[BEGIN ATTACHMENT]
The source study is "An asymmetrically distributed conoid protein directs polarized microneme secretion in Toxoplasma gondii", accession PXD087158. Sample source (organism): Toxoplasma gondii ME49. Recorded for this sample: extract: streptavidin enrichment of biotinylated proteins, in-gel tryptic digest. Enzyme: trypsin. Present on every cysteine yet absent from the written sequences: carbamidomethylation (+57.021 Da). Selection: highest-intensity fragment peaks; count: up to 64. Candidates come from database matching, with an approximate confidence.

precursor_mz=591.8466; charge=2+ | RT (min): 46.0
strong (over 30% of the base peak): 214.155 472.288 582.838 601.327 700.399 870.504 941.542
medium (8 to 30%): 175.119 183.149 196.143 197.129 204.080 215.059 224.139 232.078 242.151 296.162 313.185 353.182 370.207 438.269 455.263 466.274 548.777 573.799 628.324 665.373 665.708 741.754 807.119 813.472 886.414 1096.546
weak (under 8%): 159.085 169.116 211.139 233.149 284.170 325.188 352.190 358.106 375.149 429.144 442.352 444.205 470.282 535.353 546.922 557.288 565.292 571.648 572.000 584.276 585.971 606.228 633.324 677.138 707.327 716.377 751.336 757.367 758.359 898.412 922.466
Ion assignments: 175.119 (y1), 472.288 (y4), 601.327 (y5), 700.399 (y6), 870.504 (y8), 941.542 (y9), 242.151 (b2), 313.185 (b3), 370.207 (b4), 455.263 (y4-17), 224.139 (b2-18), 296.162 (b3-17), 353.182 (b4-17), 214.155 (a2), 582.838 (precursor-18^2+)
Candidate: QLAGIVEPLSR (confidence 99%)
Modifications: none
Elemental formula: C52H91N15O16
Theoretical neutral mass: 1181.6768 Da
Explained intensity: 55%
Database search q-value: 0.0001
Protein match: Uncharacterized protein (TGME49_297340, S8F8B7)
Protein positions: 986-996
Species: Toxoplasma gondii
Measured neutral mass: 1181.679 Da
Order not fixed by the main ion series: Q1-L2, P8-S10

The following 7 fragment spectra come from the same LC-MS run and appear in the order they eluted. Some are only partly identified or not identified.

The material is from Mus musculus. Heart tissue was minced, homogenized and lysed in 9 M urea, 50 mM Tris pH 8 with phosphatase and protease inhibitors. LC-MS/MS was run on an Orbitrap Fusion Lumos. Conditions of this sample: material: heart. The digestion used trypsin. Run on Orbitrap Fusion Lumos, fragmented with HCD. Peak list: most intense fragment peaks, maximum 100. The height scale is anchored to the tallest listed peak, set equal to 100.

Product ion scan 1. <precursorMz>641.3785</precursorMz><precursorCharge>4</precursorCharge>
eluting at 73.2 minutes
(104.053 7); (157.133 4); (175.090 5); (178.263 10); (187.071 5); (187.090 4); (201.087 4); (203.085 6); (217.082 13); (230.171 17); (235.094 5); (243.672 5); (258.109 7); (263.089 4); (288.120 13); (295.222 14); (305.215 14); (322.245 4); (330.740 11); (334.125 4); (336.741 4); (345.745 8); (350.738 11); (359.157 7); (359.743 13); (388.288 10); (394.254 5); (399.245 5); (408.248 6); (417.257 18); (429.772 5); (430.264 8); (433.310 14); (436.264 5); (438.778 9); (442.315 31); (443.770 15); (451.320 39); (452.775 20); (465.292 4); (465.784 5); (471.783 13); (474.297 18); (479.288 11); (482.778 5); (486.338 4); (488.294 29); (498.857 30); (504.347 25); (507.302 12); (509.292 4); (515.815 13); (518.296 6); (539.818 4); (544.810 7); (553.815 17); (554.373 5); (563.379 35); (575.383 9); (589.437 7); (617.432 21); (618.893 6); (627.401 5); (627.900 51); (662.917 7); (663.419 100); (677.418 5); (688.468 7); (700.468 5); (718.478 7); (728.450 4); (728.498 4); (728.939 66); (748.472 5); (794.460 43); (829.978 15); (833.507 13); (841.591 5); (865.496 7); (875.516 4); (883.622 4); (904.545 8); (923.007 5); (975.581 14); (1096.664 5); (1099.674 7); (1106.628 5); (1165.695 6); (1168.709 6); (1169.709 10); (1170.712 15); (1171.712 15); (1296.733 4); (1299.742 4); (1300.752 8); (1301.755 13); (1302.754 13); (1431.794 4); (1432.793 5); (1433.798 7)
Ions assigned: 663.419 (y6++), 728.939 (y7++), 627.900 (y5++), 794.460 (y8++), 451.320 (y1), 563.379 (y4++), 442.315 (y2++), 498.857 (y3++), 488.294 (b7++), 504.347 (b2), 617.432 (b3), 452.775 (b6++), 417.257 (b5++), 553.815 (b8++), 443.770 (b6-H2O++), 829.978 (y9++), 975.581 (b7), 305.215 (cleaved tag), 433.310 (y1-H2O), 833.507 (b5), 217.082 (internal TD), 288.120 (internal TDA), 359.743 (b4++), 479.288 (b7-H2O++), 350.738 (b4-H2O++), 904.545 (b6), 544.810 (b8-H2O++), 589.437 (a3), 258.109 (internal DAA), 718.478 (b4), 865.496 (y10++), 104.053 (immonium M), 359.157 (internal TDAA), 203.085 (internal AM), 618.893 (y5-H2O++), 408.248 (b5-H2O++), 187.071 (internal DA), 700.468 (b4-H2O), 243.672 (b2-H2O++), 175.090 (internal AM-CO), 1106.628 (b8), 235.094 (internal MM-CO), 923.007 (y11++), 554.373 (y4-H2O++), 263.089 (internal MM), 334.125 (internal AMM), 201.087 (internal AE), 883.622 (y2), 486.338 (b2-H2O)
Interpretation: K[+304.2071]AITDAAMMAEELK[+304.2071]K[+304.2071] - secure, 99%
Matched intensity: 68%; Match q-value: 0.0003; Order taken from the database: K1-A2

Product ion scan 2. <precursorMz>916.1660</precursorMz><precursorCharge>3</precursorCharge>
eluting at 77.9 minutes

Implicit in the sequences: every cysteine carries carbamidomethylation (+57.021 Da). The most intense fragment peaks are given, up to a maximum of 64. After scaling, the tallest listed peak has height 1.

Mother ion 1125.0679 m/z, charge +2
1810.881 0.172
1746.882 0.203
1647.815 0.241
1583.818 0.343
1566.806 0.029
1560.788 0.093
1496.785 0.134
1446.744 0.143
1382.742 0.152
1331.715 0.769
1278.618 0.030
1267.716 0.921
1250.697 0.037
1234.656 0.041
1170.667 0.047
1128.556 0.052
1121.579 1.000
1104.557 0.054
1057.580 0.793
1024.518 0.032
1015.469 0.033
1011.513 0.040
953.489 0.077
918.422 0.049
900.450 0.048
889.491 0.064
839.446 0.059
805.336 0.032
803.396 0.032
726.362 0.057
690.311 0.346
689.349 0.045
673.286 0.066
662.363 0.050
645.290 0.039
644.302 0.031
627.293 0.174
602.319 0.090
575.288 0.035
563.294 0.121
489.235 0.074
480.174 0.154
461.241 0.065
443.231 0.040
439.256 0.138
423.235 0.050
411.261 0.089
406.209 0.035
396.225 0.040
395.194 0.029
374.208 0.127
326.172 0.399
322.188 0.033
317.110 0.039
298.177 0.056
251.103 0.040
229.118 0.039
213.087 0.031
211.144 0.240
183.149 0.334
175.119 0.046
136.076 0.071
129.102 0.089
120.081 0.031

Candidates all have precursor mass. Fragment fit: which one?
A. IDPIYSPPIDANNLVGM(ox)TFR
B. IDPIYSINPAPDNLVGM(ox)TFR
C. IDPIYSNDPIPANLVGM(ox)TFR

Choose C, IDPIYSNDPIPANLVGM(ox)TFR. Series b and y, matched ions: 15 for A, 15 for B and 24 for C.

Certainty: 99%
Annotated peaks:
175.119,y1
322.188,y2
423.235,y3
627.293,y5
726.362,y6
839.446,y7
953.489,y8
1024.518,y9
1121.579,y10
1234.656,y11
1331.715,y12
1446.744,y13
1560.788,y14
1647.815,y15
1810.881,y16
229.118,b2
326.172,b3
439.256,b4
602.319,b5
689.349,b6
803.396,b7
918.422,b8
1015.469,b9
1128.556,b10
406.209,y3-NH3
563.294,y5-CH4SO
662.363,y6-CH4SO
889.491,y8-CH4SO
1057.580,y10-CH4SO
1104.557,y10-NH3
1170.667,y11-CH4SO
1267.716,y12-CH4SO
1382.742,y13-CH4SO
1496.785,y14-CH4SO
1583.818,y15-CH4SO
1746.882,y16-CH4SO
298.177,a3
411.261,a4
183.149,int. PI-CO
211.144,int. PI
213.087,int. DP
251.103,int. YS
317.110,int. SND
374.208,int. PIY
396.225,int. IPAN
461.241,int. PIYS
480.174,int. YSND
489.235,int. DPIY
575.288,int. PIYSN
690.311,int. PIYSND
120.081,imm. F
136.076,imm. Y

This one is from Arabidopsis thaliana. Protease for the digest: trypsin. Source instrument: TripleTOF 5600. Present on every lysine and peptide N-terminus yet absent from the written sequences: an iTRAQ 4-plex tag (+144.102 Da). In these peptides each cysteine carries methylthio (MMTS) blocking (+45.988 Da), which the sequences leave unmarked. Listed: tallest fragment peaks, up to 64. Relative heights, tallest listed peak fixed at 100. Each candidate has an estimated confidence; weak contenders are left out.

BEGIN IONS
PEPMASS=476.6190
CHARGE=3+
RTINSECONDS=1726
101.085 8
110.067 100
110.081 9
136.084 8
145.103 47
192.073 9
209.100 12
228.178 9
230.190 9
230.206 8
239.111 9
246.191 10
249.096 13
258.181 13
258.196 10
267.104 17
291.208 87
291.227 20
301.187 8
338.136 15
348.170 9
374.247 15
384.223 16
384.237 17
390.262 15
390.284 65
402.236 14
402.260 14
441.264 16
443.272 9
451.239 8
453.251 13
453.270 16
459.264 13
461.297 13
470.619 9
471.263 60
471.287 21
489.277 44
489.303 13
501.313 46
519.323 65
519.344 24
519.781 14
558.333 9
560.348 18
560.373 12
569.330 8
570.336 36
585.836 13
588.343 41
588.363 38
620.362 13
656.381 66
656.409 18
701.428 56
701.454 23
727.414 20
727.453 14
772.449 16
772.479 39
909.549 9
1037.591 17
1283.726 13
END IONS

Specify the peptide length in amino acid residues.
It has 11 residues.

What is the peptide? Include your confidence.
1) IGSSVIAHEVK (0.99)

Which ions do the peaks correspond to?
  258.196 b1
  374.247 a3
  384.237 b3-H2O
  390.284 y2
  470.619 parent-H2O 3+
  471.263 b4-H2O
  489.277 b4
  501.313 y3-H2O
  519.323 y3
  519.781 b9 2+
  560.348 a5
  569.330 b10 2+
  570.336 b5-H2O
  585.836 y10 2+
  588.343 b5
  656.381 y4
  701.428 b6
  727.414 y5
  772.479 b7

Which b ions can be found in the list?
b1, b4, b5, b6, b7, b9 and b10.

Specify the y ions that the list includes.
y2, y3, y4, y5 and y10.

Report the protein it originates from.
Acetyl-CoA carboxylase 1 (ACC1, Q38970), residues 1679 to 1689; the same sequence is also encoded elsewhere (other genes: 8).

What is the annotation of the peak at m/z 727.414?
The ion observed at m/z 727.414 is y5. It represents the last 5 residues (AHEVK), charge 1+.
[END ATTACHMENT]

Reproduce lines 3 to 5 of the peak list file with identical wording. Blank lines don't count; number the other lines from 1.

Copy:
strong (over 30% of the base peak): 214.155 472.288 582.838 601.327 700.399 870.504 941.542
medium (8 to 30%): 175.119 183.149 196.143 197.129 204.080 215.059 224.139 232.078 242.151 296.162 313.185 353.182 370.207 438.269 455.263 466.274 548.777 573.799 628.324 665.373 665.708 741.754 807.119 813.472 886.414 1096.546
weak (under 8%): 159.085 169.116 211.139 233.149 284.170 325.188 352.190 358.106 375.149 429.144 442.352 444.205 470.282 535.353 546.922 557.288 565.292 571.648 572.000 584.276 585.971 606.228 633.324 677.138 707.327 716.377 751.336 757.367 758.359 898.412 922.466